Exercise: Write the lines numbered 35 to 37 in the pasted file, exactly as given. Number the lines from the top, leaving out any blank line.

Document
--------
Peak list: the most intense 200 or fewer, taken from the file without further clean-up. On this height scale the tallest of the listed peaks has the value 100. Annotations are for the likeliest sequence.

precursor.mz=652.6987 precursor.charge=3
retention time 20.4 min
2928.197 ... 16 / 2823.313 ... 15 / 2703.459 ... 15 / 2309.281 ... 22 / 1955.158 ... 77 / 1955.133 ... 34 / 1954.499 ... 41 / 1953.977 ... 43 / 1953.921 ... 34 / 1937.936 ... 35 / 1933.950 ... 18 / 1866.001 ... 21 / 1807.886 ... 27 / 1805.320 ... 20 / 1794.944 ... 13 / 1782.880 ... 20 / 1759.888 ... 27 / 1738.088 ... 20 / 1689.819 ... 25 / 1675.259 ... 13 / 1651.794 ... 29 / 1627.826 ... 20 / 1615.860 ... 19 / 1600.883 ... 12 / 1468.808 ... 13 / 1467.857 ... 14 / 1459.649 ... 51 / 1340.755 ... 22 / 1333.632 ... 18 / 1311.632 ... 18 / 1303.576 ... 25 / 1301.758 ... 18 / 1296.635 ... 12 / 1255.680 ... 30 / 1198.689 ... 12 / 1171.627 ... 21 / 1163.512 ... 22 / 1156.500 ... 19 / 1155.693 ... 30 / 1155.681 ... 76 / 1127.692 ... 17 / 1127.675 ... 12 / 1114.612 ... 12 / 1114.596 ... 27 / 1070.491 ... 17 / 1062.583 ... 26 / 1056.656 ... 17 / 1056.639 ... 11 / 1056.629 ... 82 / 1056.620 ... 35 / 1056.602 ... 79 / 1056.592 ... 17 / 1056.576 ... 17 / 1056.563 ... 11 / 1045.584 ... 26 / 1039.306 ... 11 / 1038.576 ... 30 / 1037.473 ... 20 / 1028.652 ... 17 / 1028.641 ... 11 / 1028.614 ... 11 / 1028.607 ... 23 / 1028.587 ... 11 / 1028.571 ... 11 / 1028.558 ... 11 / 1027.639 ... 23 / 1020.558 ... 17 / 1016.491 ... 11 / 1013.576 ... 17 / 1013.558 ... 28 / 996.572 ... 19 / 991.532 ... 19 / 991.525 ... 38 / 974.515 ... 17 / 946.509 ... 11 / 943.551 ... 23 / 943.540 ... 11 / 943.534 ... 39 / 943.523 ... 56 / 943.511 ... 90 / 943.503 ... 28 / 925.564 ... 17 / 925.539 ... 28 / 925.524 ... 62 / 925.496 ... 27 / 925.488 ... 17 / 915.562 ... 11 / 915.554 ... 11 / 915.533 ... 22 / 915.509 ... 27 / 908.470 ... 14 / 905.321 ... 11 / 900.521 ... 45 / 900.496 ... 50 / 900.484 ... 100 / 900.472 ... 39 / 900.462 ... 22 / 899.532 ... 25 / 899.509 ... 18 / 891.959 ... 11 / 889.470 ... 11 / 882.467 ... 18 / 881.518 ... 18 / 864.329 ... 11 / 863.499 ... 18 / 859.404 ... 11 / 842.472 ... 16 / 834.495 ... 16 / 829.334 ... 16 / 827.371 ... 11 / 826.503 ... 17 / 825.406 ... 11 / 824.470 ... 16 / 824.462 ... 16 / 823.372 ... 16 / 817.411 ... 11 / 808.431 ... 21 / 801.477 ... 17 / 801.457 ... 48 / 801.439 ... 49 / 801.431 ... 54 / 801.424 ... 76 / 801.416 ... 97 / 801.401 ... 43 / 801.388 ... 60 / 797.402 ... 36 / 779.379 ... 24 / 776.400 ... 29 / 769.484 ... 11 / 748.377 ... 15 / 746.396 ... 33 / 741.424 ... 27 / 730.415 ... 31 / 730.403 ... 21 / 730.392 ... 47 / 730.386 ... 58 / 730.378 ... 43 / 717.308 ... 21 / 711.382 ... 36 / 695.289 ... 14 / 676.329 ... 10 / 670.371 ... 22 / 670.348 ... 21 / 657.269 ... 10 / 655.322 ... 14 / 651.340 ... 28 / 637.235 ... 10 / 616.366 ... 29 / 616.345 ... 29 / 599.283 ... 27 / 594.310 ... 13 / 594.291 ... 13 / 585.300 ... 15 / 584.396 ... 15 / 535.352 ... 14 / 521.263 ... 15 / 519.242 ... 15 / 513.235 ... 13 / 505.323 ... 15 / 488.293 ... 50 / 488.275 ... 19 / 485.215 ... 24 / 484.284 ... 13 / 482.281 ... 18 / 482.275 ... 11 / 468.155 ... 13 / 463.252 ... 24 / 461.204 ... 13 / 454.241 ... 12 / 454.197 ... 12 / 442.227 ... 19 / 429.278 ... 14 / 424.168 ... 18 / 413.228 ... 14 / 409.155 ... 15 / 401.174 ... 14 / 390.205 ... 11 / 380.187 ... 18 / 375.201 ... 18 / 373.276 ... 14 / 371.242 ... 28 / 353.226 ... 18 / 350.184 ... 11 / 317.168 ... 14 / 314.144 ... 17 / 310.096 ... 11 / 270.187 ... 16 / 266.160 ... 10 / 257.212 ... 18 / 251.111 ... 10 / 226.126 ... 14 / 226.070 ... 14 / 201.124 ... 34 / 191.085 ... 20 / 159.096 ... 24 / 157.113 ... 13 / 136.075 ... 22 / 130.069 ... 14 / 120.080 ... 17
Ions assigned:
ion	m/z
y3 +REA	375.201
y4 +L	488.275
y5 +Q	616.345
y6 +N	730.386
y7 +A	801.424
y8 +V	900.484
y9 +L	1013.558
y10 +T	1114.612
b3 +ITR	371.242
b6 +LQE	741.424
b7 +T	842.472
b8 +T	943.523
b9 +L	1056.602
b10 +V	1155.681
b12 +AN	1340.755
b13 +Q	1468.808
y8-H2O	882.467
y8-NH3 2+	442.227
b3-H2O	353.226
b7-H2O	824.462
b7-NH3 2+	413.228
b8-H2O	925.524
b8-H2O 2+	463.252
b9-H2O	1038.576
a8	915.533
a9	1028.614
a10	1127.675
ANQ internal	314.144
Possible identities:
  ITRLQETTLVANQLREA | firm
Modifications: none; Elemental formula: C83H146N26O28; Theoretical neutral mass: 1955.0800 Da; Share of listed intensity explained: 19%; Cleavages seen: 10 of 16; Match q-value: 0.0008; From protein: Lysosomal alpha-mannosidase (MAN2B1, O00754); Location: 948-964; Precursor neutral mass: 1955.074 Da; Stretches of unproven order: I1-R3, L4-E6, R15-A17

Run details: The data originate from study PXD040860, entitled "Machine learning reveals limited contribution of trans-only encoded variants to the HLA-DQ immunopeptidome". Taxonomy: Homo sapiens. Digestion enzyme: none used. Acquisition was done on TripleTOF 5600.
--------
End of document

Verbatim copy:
Possible identities:
  ITRLQETTLVANQLREA | firm
Modifications: none; Elemental formula: C83H146N26O28; Theoretical neutral mass: 1955.0800 Da; Share of listed intensity explained: 19%; Cleavages seen: 10 of 16; Match q-value: 0.0008; From protein: Lysosomal alpha-mannosidase (MAN2B1, O00754); Location: 948-964; Precursor neutral mass: 1955.074 Da; Stretches of unproven order: I1-R3, L4-E6, R15-A17